MUSEUM CAMPUS — Like many kids, Aaron Delehanty made his first diorama in grade school, when he built a little Mohawk village out of popsicle sticks.
Now he's making much bigger displays — and ones seen by thousands of people a year.
For the last six years, Delehanty has been a staff artist at the Field Museum. That means he spends most of his time filling out what visitors see when they enter the Field's doors, whether that's an African habitat or a prehistoric farm.
Delehanty's latest work is a display of striped hyenas that will open Wednesday in the museum's Hall of Asian Mammals. Sponsored by a $155,000 crowdfunding campaign, the mini-exhibit is the Field's first new diorama in decades.
"I've been working pretty late into the night to make sure it gets done," Delehanty said.
Armed with paint and clay, Delehanty was tasked with reproducing the hyenas' Somali habitat in six months. That meant sculpting his own African aloe plants, charting the accurate star pattern in a dusk sky, and rubbing a mural with beeswax to reduce the painting's glare.
"Someone brings in a photo of giant elephant bird egg and asks, 'Can you make this elephant bird egg?'" said Delehanty, 38, of Irving Park. "Just to be able to engage with something like that, take their ideas and turn it into a object, it’s pretty awesome."
WATCH: Videos of Delehanty explaining his work.
Though the hyena display is the latest Field diorama from Delehanty, it could also be his last. The artist, who also built dioramas for the Field's China exhibit, was moved from his full-time post to a contract job last year, and is leaving the museum March 11 when his term expires.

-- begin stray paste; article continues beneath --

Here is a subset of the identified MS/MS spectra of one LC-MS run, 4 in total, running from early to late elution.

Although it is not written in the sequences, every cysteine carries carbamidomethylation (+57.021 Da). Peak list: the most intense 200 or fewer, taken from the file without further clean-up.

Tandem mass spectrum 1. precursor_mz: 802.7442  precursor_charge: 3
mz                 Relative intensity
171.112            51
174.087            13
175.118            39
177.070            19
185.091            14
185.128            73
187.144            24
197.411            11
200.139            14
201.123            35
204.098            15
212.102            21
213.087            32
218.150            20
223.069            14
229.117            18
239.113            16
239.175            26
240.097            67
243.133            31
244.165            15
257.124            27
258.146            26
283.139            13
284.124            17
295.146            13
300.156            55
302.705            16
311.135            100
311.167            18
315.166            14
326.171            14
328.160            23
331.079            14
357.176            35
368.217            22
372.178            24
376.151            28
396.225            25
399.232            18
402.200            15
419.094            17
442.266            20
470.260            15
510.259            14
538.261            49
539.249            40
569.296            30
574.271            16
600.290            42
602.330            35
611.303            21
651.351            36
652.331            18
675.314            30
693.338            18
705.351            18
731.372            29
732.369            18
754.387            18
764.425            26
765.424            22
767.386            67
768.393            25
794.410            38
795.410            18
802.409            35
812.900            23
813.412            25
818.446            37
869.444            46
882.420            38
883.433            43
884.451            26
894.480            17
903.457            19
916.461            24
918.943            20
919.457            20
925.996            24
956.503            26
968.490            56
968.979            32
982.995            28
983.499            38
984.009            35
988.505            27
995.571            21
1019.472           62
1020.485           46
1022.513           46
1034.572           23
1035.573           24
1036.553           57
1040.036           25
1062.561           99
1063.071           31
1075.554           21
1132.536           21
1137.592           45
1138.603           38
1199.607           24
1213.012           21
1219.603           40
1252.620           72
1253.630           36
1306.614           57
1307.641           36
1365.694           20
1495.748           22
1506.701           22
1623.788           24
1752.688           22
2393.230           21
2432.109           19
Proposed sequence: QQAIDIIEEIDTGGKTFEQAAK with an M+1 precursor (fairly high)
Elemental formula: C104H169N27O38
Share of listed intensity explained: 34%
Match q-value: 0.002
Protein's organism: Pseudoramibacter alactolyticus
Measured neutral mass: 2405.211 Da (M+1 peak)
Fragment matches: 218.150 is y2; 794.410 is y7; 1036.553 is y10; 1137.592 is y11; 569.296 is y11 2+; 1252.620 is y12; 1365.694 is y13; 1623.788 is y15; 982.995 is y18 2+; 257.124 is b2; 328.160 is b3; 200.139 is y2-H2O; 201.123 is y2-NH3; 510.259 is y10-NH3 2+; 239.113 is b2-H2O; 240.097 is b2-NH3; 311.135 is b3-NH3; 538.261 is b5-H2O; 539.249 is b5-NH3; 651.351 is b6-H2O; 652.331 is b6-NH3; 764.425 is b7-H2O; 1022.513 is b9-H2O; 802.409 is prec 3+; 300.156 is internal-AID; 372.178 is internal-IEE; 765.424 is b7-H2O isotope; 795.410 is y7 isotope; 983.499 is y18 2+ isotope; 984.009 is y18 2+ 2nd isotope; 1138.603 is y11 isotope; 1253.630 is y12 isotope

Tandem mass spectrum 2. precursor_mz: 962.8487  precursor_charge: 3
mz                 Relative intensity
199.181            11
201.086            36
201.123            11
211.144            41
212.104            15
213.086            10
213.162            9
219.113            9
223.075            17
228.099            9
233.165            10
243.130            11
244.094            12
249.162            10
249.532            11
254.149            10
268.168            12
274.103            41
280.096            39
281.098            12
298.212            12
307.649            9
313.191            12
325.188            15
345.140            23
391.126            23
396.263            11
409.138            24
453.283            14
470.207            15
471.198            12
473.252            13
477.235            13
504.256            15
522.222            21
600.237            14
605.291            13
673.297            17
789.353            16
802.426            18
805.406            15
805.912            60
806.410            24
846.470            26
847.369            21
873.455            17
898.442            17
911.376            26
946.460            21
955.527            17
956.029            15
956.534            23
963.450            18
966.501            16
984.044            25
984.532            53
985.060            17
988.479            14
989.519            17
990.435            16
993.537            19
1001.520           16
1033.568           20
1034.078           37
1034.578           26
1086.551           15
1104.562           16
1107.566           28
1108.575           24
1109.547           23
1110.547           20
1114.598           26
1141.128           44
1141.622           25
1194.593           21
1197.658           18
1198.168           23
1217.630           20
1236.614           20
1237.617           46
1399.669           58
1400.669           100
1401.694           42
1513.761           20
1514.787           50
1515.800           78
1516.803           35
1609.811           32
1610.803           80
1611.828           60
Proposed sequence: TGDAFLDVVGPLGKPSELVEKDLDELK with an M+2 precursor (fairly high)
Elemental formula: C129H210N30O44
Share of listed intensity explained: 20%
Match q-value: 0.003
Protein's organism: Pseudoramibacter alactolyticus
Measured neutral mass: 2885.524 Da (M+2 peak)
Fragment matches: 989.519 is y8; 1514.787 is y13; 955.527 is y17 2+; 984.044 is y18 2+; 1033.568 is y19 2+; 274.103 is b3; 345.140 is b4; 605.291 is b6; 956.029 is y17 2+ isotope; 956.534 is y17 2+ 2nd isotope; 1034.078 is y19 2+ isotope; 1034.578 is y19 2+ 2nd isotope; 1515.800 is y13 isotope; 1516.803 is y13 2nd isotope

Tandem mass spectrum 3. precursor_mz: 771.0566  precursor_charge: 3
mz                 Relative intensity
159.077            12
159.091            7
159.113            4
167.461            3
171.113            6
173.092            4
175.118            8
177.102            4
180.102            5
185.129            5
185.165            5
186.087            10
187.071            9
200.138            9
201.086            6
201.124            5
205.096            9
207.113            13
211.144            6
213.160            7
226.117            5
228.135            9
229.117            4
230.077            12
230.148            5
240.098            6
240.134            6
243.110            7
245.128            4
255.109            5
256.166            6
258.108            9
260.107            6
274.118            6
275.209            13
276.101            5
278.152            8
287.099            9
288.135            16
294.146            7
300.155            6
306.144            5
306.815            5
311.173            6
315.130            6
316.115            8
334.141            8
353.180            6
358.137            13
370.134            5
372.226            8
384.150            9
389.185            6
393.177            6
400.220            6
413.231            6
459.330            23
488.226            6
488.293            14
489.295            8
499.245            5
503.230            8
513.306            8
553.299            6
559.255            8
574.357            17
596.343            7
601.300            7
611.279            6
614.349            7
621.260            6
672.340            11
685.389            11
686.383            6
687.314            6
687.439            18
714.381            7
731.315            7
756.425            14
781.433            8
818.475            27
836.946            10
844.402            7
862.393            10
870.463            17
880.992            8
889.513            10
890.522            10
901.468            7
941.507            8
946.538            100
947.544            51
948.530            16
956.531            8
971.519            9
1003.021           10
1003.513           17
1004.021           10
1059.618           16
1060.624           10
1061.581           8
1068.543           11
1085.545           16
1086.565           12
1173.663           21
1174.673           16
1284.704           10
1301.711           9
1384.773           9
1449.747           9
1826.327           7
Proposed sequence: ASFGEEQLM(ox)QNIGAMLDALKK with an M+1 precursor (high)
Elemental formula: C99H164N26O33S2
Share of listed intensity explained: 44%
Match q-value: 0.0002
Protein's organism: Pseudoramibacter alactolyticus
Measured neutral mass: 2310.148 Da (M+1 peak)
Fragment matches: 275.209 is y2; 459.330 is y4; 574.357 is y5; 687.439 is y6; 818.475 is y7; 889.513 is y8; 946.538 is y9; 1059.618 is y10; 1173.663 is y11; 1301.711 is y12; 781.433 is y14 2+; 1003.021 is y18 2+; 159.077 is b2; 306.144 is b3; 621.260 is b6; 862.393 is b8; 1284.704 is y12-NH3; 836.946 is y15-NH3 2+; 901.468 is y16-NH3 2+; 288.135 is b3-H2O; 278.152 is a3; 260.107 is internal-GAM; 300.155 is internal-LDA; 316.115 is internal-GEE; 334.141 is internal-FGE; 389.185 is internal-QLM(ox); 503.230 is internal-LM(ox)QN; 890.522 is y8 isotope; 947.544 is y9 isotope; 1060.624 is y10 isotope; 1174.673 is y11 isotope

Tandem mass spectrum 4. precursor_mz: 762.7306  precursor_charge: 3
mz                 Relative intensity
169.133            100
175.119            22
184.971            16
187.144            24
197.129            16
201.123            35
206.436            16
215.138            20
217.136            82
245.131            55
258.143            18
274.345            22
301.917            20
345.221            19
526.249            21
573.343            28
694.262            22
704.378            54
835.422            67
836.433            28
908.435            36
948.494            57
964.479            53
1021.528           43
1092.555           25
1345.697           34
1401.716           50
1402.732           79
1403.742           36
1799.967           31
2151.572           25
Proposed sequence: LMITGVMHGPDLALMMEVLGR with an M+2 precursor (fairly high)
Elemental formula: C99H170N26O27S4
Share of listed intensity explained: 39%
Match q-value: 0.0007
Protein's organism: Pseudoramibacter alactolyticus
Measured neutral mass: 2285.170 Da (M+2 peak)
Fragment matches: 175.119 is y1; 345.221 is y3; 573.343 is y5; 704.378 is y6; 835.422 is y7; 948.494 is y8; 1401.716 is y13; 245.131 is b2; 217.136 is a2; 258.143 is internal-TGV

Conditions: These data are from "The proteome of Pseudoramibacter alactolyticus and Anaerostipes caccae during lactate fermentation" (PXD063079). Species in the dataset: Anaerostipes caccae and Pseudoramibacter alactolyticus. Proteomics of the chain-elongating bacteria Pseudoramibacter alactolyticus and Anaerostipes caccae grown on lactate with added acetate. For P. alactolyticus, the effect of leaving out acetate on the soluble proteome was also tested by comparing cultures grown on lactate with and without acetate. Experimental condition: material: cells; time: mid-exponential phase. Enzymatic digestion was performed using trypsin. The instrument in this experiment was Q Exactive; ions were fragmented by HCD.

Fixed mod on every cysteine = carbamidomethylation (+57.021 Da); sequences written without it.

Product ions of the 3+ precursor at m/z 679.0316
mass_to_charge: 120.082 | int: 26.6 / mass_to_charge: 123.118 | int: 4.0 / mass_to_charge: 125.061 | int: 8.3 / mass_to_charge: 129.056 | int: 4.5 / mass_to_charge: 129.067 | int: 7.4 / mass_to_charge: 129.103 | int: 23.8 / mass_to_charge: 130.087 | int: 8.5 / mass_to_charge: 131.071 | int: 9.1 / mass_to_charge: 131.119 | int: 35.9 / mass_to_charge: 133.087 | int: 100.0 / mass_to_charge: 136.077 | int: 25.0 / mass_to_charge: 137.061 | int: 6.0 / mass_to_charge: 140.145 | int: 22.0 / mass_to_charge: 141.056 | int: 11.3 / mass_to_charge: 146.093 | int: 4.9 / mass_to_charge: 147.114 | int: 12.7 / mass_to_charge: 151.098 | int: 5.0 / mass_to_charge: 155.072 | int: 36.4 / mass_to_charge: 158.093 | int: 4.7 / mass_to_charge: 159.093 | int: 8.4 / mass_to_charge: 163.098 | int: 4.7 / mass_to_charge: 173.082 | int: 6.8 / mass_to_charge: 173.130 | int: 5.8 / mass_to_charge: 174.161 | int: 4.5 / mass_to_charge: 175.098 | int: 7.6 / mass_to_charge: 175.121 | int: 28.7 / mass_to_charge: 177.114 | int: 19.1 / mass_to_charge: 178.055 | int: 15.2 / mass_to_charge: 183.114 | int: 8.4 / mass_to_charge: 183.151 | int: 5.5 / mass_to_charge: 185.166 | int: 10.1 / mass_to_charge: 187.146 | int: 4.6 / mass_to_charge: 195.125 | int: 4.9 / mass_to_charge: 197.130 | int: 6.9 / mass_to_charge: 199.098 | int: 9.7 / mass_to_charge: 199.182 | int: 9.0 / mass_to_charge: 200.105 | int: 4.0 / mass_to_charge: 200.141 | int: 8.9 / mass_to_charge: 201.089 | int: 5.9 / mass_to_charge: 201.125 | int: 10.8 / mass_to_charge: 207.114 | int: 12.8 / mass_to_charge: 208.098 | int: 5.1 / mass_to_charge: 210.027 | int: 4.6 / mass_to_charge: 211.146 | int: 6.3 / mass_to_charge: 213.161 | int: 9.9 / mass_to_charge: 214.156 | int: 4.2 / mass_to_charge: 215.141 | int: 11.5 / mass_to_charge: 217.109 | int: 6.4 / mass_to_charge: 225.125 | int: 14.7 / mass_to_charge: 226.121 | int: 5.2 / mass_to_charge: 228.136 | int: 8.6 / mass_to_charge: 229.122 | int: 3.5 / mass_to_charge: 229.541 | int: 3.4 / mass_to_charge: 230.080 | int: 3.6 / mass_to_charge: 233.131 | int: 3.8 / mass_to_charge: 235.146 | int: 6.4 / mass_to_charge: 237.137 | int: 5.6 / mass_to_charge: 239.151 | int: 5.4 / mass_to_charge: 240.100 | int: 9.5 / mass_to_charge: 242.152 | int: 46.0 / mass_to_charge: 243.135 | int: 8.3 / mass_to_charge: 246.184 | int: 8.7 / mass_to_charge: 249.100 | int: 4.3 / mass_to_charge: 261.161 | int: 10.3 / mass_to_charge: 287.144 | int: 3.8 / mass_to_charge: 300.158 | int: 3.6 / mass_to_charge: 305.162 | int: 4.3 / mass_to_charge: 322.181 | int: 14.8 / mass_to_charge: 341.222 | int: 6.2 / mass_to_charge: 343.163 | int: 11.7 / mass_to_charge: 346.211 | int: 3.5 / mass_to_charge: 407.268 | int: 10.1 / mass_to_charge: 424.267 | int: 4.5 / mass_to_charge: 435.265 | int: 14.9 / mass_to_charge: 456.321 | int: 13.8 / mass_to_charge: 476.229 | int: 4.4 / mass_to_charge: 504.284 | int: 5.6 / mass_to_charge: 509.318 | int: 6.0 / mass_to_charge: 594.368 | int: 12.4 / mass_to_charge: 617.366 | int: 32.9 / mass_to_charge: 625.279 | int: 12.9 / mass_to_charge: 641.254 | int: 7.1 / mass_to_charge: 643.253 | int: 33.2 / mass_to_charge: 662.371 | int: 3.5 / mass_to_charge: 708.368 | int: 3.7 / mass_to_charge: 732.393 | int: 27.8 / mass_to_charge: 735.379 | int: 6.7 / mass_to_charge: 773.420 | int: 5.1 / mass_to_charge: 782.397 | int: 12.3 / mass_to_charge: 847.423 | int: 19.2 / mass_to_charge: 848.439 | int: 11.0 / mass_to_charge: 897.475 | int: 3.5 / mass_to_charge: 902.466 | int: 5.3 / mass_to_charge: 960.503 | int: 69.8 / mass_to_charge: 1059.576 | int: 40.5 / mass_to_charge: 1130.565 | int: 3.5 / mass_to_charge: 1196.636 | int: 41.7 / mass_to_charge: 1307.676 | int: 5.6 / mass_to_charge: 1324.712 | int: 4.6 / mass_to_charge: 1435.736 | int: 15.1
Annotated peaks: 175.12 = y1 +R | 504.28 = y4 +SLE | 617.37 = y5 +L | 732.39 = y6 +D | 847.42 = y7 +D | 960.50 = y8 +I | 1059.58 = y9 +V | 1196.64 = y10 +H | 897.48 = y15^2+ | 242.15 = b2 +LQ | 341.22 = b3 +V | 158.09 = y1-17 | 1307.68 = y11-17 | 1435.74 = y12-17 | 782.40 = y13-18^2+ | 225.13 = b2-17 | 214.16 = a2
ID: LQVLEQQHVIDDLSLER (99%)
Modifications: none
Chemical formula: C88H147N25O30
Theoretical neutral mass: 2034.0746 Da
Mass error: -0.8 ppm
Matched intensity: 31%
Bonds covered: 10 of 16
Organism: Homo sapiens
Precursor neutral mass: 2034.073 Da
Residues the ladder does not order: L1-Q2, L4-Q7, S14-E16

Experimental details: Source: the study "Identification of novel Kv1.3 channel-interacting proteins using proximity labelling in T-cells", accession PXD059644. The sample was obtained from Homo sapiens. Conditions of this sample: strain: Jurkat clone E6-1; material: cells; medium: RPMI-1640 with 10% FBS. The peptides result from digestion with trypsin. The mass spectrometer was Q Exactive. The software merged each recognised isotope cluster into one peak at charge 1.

Jaclyn Johnston, a Field spokeswoman, denied that the decision to move some of the museum's exhibitions staff, including artists, to contract work was a cost-saving move. Instead, it practically reflects how often the Field churns out new exhibits, she said. It's possible former Field artists, including Delehanty, will be contracted again for future dioramas.
"If there are no active or upcoming exhibit needs for a mural painter, their term will reflect that," Johnston said in an email.
Still, for Delehanty, the decision means he soon won't be able to spend his days (or the occasional night) at the museum. Instead, he will work out of his home studio.
The transition will be "tough," Delehanty said, but he has no hard feelings.
"It’s such an amazing place with just huge ambitions. It’s impossible to be bored here," Delehanty said of the Field. "It’s just a very intellectually stimulating environment. To be in a place where you’re constantly just impressed with the natural world is pretty special."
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